Farrell eventually gets sucked into the world of terrorist attacks on cure-friendly doctors after his roommate dies in the bombing of the office he got his own cure at. In the aftermath, Farrell spots an “unreasonably attractive” blonde running from the chaos and he becomes obsessed with her. Though the two do meet, Magary never gives this woman any actual depth, she is always merely depicted as that hot blonde (literally referred to as The Blonde for the bulk of the book), and Farrell comments on all the women in his life in similarly flat, unremarkable yet grossly objectifying ways. Even removing issues of sexism from the equation, Magary’s depictions of relationships and attraction are so bland and unthoughtful you have to wonder why Magary even decided to have a human element to The Postmortal at all when he would have been better off constructing the narrative exclusively through press clippings, where flat writing and emotional distance at least come with the terrain.
This is likely also why the only real successful element of The Postmortal is Magary’s exploration of the troll communities that emerge after the cure and wreak havoc on people who get the cure. Though these trolls are initially content to just be mischievous and annoying, they soon become a more potent force, calling themselves Greenies and branding the cured by carving their actual birthdates into their flesh or sometimes just outright maiming and killing them. The Greenies believe in a selfish notion of purity, striving for the pre-cure era where people were “natural.” That The Greenies have no real purpose or mission other than just making life hell for people with the cure is almost certainly a result of Magary’s incompetent plotting and lack of imagination, but it also works better than any of his more ambitious plot points. By contrast, the equally cure-opposed but more altruistic Church of Man cult that rises up in the book is imminently forgettable.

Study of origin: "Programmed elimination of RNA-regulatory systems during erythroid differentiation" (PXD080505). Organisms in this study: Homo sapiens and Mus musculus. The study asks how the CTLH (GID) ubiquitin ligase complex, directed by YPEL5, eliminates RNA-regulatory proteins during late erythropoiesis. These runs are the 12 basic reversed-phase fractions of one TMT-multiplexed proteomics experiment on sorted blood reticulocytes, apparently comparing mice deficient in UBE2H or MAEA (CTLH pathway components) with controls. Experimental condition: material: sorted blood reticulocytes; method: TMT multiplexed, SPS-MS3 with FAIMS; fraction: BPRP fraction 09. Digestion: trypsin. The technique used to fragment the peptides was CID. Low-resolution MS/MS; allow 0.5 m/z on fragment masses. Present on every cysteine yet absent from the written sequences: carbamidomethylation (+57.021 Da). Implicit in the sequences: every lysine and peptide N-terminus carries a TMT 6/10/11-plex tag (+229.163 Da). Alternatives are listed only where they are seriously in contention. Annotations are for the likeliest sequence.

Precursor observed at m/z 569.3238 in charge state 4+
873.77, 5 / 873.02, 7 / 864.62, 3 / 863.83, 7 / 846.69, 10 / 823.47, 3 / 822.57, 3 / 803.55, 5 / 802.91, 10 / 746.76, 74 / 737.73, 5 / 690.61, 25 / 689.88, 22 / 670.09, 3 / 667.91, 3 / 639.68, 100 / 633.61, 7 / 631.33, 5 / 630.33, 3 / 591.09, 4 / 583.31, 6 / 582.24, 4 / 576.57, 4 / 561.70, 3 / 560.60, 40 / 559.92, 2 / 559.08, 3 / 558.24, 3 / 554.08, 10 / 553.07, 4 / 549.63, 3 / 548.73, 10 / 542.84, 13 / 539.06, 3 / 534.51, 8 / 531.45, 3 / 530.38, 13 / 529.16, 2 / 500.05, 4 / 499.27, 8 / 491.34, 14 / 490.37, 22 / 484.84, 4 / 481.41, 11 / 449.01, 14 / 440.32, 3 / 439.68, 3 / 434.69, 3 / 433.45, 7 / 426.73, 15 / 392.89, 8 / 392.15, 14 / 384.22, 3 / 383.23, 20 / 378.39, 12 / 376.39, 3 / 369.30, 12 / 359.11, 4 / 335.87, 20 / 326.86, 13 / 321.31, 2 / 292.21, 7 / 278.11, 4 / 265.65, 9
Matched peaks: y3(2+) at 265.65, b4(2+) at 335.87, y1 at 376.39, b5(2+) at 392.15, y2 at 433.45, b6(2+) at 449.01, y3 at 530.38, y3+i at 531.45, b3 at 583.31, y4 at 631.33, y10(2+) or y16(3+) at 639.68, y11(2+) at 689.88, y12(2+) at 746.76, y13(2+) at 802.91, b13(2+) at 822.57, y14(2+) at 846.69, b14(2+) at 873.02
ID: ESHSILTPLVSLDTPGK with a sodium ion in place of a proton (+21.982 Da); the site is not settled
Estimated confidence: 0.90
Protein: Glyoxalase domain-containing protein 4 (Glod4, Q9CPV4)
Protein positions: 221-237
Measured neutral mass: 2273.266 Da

What makes The Postmortal so sadly astute as a dystopic work even as it completely fails as a work of fiction is how committed it is to portraying a wonderland of white male mediocrity and the eventual collapse of society as a result of mediocre white male fantasies coming to life. Farrell’s blandness and misogyny don’t stop him from getting everything he could ever want, and even when he gets eternal youth and eventually hooks up with the blonde he has fixated on he can’t change the fact that he’s a mediocre white man who contributes absolutely nothing of worth to the world. He makes a relative fortune out of allowing other mediocre white men to get out of commitments to women in their lives and the only real threat to his existence are bored trolls who take out their own entitled male rage on him. The Postmortal accidentally predicted what life would be like under a Trump regime, where white mediocrity rose to the top and threw a temper tantrum because of all the responsibilities and drawbacks that come along with that position. I don’t know what’s sadder, that such an otherwise unremarkable and shoddy book could be so topical, or that our depressing state of affairs was so inevitable.
Nick Hanover got his degree from Disneyland, but he’s the last of the secret agents and he’s your man. Which is to say you can find his particular style of espionage here at Loser City as well as Ovrld, where he contributes music reviews and writes a column on undiscovered Austin bands. You can also flip through his archives at Comics Bulletin, which he is formerly the Co-Managing Editor of, and Spectrum Culture, where he contributed literally hundreds of pieces for a few years. Or if you feel particularly adventurous, you can always witness his odd .gif battles with friends and enemies on twitter: @Nick_Hanover